George Washington was the Virginia plantation owner who became the United States’ first president after serving as a general and commanding officer of the colonial armies during the American Revolutionary War. He served from 1789 to 1797. Learn more about the policies of George Washington here.
Early Life and Family
On February 22, 1732, George Washington was birthed in Westmoreland County, Virginia. In addition, he was the eldest of Augustine and Mary’s six children, all of whom lived to be adults.
Pope’s Creek in Westmoreland County, Virginia, was home to the family. They were members of Virginia’s “middle class,” and they were moderately prosperous.
Washington could trace his ancestors’ arrival in North America back to his great-grandfather, John Washington, who moved from England to Virginia. In England, the family was well-known and was granted land by Henry VIII.
However, who lost much of the family’s wealth in England during Oliver Cromwell’s Puritan government. Lawrence Washington, Washington’s grandfather, moved to Virginia in 1657. There is little information about Washington’s family in North America until his father, Augustine, was born in 1694.
Augustine Washington was a ruthless businessman who bought land, enslaved people, built mills and grew tobacco. He was once interested in establishing iron mines. He had three children with his first wife, Jane Butler. Augustine married Mary Ball in 1731 after Jane died in 1729.
Augustine’s family moved up the Potomac River in 1735 to another Washington family home, Little Hunting Creek Plantation, which was later renamed Mount Vernon.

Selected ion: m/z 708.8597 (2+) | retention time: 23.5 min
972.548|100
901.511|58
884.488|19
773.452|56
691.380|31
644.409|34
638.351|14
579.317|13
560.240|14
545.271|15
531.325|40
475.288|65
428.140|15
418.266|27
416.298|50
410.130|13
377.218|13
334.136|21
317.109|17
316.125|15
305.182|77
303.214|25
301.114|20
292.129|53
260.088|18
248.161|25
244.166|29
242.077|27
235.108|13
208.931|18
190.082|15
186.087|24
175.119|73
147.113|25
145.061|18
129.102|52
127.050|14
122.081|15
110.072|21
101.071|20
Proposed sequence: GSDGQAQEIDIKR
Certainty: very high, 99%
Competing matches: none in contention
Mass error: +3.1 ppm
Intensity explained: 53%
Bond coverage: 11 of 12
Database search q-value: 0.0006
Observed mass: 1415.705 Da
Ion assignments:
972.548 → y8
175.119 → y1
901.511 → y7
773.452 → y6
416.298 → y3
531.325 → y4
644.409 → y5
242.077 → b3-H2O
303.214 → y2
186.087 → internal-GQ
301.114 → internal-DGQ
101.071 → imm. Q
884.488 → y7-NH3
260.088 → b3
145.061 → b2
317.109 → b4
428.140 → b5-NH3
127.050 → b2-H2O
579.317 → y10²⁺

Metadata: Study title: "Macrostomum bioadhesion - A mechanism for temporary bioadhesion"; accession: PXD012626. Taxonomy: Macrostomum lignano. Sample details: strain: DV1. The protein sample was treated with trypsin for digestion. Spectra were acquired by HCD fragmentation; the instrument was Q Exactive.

In 1738, they relocated to Ferry Farm on the Rappahannock River, opposite Fredericksburg, Virginia, where Washington spent much of his childhood.
Childhood and Education
Little is known about Washington’s childhood, which spawned many fables later biographers invented to fill the void. Among these are stories about Washington throwing a silver dollar across the Potomac and openly confessing to the crime after chopping down his father’s prized cherry tree.
Washington was home-schooled from the age of seven to fifteen, and he studied practical math, geography, Latin, and the English classics with the local church sexton and later a schoolmaster.
However, his interactions with woodchoppers and the plantation foreman provided him with much of the knowledge he would use for his entire life. By his early adolescence, he had mastered tobacco cultivation, stock raising, and surveying.
Washington’s pater died when he was eleven years old, and he became the ward of his half-brother, Lawrence, who raised him well. Lawrence inherited the family’s Little Hunting Creek Plantation and married Anne Fairfax, daughter of Colonel William Fairfax, patriarch of the prosperous Fairfax family. Who educated Washington in the finer points of colonial culture under her tutelage.
Washington was 16 years old when he traveled with a surveying party plotting land in Virginia’s western territory in 1748. The following year, with the assistance of Lord Fairfax, Washington was appointed as the official surveyor of Culpeper County.
He was swamped surveying land in Culpeper, Frederick, and Augusta counties for two years. He became more resourceful as a result of the experience, which toughened both his mind and body. It also captivated his interest in western land holdings, which he pursued throughout his life with speculative land purchases and the belief that colonizing the West was crucial to the nation’s future.
Lawrence Washington, Washington’s brother, died of tuberculosis in July 1752, making him the heir apparent to the Washington lands. Lawrence’s only child, Sarah, died two months later, and Washington became the head of Mount Vernon, one of Virginia’s most prominent estates. He was twenty years old.